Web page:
Don’t call me no Punxsutawney Phil, but I just poked my head out of a hole in the ground and asked the question, “Is it spring already?” Then I covered my whiskery face with my tiny little marmot paws in shame.
No, I ain’t no whistle-pig, and no, it isn’t technically “astronomical spring” for another couple of weeks, but it feels as though the cold dead earth is going through changes. This being my first update since winter drove my solar deities underground in search of spectral spouses, it’s like a little green word-shoot poking up out of the ice as far as this sciurid’s concerned (a particularly flowery, weed-like word-shoot, perhaps). Am I back for good? Only time and sunshine will tell.
My (tentative) return’s not the only meteorological change worth reporting. You may have noticed a trend in my last few updates having to do with the fact that I was spending nearly every waking moment down in my burrow-hole writing for Rant Gaming. Well, folks, it’s the end of an era, because Rant Gaming rants no longer. It was fun while it lasted, and I appreciate the opportunity to work with all the snazzy and enthusiastic writers there, but for now, I’ll have to find some other venue for my gaming diatribes. More on that soon.
I’m also ecstatic to announce my short story, “Cycles,” appearing in the latest issue of online multimedia publication [out of nothing]. I’ve been a fan of [out of nothing]‘s it-could-only-work-in-digital presentation and curation since I first laid eyes on them, so I’m frankly stoked to be included in the new issue, subtitled “in the mirror, a sleep, a spectral nothing.” I’m even more excited to appear alongside writers such as friend and fellow alum Seth Blake, Andrew Choate (whose work I have rambled enthusiastically about before), and emcee Douglas Kearney. I haven’t had a chance to delve deeply into the new issue yet, but I expect nothing less than the cool rabbit-hole impenetrability of an art-house flick.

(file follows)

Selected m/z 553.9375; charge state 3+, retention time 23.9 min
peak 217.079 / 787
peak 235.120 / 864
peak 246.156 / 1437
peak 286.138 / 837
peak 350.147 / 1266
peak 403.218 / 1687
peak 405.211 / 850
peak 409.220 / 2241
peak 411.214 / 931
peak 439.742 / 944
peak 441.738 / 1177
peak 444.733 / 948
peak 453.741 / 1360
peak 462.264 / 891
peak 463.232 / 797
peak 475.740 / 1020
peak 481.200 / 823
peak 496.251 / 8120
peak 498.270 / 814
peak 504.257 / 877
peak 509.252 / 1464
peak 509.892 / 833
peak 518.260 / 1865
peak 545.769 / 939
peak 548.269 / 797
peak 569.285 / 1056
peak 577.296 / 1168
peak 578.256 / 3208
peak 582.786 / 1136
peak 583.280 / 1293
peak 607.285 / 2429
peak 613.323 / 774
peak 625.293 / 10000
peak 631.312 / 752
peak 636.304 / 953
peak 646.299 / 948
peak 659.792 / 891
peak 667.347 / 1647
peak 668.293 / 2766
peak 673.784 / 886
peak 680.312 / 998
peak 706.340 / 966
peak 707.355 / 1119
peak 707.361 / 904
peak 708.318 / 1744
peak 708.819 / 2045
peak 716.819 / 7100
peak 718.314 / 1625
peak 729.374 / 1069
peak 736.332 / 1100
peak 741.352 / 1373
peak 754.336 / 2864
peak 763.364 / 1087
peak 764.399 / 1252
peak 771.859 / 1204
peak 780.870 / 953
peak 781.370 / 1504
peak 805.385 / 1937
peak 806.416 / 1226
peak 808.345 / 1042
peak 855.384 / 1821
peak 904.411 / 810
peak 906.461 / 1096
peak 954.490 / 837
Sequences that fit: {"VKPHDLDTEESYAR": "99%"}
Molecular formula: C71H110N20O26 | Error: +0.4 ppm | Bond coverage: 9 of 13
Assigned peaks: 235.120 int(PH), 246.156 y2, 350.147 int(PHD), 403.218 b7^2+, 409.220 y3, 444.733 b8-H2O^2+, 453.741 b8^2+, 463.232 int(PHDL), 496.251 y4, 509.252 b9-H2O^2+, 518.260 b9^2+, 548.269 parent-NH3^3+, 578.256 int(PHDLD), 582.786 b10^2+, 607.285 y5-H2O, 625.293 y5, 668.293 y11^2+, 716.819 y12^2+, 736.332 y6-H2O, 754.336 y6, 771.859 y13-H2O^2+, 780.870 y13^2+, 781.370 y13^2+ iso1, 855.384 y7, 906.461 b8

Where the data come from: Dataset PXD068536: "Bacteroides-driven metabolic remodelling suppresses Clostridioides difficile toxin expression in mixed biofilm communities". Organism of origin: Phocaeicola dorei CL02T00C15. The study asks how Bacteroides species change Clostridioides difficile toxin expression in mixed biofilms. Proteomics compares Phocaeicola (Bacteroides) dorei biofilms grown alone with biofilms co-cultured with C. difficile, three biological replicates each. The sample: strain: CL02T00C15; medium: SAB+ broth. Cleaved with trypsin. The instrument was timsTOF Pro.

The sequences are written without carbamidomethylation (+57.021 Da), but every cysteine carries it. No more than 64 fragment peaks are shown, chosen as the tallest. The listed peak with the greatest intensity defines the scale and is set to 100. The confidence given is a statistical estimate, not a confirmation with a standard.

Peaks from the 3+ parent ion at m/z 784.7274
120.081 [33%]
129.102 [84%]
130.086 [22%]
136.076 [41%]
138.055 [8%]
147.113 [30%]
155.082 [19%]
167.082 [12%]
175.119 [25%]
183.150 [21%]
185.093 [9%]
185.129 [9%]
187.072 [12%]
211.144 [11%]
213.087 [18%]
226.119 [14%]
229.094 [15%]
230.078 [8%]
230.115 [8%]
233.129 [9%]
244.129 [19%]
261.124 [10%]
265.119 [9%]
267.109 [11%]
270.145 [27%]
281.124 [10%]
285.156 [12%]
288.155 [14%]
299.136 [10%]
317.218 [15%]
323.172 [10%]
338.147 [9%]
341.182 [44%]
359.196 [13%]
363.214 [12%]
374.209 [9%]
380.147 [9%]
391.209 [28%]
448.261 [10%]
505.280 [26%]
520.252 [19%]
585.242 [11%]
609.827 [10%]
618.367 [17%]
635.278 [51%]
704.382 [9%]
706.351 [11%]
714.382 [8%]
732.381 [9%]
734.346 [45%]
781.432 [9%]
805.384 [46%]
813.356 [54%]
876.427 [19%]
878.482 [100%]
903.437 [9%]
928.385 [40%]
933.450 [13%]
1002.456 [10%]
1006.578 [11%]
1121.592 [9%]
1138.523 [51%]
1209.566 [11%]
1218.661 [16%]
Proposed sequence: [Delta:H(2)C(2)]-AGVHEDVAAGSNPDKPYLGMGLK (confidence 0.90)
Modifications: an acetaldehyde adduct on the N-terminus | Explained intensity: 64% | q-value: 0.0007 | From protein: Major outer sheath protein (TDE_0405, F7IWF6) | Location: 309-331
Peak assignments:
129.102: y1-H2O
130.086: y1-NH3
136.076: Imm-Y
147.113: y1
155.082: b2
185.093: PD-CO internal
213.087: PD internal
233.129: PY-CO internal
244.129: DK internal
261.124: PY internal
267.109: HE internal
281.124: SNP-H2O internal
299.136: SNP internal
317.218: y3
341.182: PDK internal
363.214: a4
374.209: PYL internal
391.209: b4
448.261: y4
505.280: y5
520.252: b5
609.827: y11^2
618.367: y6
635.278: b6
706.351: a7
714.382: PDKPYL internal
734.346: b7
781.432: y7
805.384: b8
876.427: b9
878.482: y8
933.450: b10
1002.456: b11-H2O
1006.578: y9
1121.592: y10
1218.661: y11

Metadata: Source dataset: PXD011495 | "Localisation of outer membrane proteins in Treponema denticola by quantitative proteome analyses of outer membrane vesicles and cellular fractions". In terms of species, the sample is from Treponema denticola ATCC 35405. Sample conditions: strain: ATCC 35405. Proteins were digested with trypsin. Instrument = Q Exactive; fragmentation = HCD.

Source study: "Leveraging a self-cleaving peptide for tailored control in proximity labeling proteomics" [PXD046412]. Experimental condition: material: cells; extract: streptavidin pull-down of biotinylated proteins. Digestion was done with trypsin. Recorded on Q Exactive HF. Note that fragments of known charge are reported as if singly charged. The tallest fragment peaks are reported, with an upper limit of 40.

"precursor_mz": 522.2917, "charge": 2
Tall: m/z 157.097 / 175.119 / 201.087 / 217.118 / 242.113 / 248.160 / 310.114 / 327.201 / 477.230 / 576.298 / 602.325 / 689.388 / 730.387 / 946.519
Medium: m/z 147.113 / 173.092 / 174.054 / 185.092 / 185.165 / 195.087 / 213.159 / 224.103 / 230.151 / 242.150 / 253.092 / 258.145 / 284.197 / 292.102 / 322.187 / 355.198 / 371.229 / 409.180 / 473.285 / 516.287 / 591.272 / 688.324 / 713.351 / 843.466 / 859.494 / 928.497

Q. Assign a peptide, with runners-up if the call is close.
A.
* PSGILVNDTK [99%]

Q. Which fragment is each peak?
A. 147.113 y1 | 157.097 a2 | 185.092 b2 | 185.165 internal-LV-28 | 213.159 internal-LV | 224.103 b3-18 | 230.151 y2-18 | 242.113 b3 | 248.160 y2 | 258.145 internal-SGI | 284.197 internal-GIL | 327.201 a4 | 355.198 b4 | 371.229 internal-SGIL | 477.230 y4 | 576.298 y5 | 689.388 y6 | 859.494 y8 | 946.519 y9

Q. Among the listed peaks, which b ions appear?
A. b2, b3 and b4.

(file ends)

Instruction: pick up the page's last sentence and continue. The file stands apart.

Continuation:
That’ll have to do for now; I can feel my land-beaver nose starting to chill.
Some days, you just can’t get rid of a bomb.
My bomb this past week was Assassin’s Creed III. I’ve been carrying it around with me, wondering when it was going to go off. It’s been getting hot, and I can hear the fuse hissing, but it’s like it’s glued to my hot little hands.
Not that it’s a bad game. In fact, words cannot describe how pleasantly surprised I was with it–actually, words CAN describe it, and you’ll see how in my full review, to be included in the next update. It’s just that, with a game like Assassin’s Creed III, little things like eating, drinking, and sleeping can tend to fall by the wayside.
I was able, however, to squeeze out two features for Rant Gaming while my review sizzled in the pan. The first was a Not So Old School Special Edition: Classic Board Games in Assassin’s Creed III. As the name implies, it’s a short catalog of the traditional board games available to play in the game’s rendition of Colonial America. As if collecting feathers wasn’t distracting enough, now you can play Checkers?
I also did a short write-up about the Indie Game of the Week: Miasmata, which got a new trailer around the time the article went up. In it, I also hinted at some upcoming changes in format to the Indie Game of the Week, so be sure to take a look.